Mark Flatten, in a series of articles in the Washington Examiner, has been investigating the fate of whistleblowers, especially those connected with Veterans Affairs. It turns out they usually suffer persecution of various kinds, including prosecution by the agency’s own Inspector General, for dubious causes. As well as other forms of intimidation, as in the good old fashioned “you’re fired.” What a surprise. Government bureaucracies punish those who don’t follow the official story. Whistleblowing apparently has its roots in 13 century English law, through Qui Tam; a common law writ that allowed those who aided in the prosecution of corporations or governments to be awarded the penalties assessed. In America, the False Claims Act of 1863 allowed for the filing of claims against government contractors. Most claims have been filed against military contractors and in the health care field. So it makes sense that much of recent whistleblowing activity has taken place at or around the activities of VA hospitals.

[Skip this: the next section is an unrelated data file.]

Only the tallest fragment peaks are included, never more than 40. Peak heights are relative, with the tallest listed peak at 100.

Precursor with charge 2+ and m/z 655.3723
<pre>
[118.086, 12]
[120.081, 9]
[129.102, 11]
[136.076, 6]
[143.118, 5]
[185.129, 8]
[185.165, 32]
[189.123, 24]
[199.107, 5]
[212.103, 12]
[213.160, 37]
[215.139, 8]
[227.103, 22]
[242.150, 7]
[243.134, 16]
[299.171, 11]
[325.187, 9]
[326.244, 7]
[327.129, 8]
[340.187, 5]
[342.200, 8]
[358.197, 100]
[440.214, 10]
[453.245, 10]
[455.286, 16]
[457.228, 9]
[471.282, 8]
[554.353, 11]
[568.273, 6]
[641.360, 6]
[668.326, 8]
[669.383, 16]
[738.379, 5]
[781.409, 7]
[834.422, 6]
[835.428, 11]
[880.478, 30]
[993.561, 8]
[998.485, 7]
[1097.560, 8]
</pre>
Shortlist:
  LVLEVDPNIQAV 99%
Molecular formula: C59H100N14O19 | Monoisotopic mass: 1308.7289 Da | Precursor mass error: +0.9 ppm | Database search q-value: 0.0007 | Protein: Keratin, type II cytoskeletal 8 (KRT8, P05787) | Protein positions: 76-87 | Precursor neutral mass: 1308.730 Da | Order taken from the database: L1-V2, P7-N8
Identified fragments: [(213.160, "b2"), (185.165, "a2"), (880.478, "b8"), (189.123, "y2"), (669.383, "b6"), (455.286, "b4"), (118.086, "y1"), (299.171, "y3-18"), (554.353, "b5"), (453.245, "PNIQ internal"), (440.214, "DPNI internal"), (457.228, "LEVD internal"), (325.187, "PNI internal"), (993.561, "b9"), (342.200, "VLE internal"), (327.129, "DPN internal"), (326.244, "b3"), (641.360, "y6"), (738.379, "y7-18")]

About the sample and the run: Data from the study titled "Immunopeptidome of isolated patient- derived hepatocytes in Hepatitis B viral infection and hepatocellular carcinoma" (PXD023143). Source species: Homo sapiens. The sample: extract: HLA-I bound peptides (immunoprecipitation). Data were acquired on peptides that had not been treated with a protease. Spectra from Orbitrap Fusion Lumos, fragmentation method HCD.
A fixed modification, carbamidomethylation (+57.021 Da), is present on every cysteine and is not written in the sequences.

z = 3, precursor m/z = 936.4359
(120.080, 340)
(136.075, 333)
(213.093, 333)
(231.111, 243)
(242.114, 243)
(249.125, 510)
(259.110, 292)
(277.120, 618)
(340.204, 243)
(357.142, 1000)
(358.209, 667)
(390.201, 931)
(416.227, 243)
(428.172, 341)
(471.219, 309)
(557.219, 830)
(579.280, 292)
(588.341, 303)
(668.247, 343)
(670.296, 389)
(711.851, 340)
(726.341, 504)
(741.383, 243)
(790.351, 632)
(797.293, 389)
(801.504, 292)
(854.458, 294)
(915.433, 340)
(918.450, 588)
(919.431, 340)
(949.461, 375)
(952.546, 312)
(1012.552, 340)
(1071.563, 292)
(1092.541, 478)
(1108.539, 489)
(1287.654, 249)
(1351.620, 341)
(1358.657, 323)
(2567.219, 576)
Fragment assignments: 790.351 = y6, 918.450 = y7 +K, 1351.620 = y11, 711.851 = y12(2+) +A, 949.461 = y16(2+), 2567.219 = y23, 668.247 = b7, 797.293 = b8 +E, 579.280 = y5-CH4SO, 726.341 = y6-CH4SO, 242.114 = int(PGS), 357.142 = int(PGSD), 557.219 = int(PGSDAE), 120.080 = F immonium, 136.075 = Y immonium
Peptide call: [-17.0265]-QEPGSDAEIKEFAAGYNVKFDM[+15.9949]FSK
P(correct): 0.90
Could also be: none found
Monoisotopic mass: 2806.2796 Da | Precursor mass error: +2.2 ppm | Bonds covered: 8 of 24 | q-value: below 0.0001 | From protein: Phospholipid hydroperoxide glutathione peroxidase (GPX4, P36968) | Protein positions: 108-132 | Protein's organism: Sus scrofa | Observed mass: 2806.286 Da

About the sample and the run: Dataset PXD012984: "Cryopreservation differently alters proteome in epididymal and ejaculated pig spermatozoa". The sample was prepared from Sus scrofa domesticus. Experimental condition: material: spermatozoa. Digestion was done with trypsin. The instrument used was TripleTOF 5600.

In the wake of what seems to be multiple cases of clear retaliation against such whistleblowers, one has to ask how effective can the Whistleblowing Protection of 1989 be? In what is at best a quasi-judicial and in-house system, can you really expect those who provide information to the media that may impact strongly on a government agency to receive anything but intimidation, exclusion and abuse? This is by no means to suggest that whistleblowing be ignored or punished with impunity, but how to effectively protect those who inform is a tricky question. One answer would be to take the information straight to the judicial system rather than have it fester in an internal review. Would this be feasible? Would the courts find themselves inundated with charges stemming from resentful employees? One has to remember that the Supreme Court has placed limits on the first amendment rights for government employees, especially those in the intelligence sector. Writing in Forbes magazine in 2010, Steve Pearlman, an attorney experienced in employment litigation, suggested that Dodd-Frank encouraged whistleblowers to head straight to 3rd parties like the SEC rather than resolve the issue internally. Part of the reason for this are the financial incentives offered to them, much like in the days of Qui Tam in 13th century England. Pearlman of course advocates in the same article for an open culture within corporations where financial misconduct is weeded out by well meaning complainers. Given the fate of recent whistleblowers at Veterans Affairs, can you blame them for wishing they had headed straight to a third party? And do government regulations even allow their own employees to do that? It will be a long time before we can expect ethical internal reviews in response to any employee complaint regarding unethical or illegal activity. But it remains, more than a worthwhile, a necessary goal.